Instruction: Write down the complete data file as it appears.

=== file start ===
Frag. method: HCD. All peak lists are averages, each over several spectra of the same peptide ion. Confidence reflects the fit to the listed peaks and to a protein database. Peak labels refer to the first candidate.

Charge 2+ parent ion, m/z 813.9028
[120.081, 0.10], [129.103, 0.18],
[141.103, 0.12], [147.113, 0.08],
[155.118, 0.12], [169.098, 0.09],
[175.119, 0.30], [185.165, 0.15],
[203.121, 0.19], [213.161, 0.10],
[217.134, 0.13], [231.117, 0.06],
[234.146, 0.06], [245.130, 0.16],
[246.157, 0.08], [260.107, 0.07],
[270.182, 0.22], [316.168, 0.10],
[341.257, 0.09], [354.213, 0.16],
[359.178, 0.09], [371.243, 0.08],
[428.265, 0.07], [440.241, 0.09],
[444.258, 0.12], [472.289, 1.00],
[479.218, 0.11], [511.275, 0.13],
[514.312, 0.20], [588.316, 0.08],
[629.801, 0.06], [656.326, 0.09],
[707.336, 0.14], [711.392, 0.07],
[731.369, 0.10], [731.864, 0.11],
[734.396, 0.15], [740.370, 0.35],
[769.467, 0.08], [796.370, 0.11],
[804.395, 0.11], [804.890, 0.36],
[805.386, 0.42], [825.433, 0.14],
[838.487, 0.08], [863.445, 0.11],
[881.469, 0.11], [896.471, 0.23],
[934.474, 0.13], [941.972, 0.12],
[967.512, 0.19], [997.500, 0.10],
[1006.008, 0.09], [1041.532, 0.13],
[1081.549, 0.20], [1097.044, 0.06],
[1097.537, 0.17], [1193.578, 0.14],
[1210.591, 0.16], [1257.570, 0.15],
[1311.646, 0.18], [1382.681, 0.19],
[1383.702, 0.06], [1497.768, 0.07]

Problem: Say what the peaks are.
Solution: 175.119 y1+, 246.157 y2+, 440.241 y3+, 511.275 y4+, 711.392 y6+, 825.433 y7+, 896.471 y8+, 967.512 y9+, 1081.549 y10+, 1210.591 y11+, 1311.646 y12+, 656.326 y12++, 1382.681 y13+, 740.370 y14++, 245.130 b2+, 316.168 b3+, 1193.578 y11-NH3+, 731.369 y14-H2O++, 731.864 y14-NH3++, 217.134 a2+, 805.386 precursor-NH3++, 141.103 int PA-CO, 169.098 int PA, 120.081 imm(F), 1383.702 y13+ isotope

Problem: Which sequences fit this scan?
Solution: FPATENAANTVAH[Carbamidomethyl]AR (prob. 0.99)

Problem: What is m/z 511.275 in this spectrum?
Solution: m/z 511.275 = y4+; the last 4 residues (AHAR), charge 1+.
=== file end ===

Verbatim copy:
Frag. method: HCD. All peak lists are averages, each over several spectra of the same peptide ion. Confidence reflects the fit to the listed peaks and to a protein database. Peak labels refer to the first candidate.

Charge 2+ parent ion, m/z 813.9028
[120.081, 0.10], [129.103, 0.18],
[141.103, 0.12], [147.113, 0.08],
[155.118, 0.12], [169.098, 0.09],
[175.119, 0.30], [185.165, 0.15],
[203.121, 0.19], [213.161, 0.10],
[217.134, 0.13], [231.117, 0.06],
[234.146, 0.06], [245.130, 0.16],
[246.157, 0.08], [260.107, 0.07],
[270.182, 0.22], [316.168, 0.10],
[341.257, 0.09], [354.213, 0.16],
[359.178, 0.09], [371.243, 0.08],
[428.265, 0.07], [440.241, 0.09],
[444.258, 0.12], [472.289, 1.00],
[479.218, 0.11], [511.275, 0.13],
[514.312, 0.20], [588.316, 0.08],
[629.801, 0.06], [656.326, 0.09],
[707.336, 0.14], [711.392, 0.07],
[731.369, 0.10], [731.864, 0.11],
[734.396, 0.15], [740.370, 0.35],
[769.467, 0.08], [796.370, 0.11],
[804.395, 0.11], [804.890, 0.36],
[805.386, 0.42], [825.433, 0.14],
[838.487, 0.08], [863.445, 0.11],
[881.469, 0.11], [896.471, 0.23],
[934.474, 0.13], [941.972, 0.12],
[967.512, 0.19], [997.500, 0.10],
[1006.008, 0.09], [1041.532, 0.13],
[1081.549, 0.20], [1097.044, 0.06],
[1097.537, 0.17], [1193.578, 0.14],
[1210.591, 0.16], [1257.570, 0.15],
[1311.646, 0.18], [1382.681, 0.19],
[1383.702, 0.06], [1497.768, 0.07]

Problem: Say what the peaks are.
Solution: 175.119 y1+, 246.157 y2+, 440.241 y3+, 511.275 y4+, 711.392 y6+, 825.433 y7+, 896.471 y8+, 967.512 y9+, 1081.549 y10+, 1210.591 y11+, 1311.646 y12+, 656.326 y12++, 1382.681 y13+, 740.370 y14++, 245.130 b2+, 316.168 b3+, 1193.578 y11-NH3+, 731.369 y14-H2O++, 731.864 y14-NH3++, 217.134 a2+, 805.386 precursor-NH3++, 141.103 int PA-CO, 169.098 int PA, 120.081 imm(F), 1383.702 y13+ isotope

Problem: Which sequences fit this scan?
Solution: FPATENAANTVAH[Carbamidomethyl]AR (prob. 0.99)

Problem: What is m/z 511.275 in this spectrum?
Solution: m/z 511.275 = y4+; the last 4 residues (AHAR), charge 1+.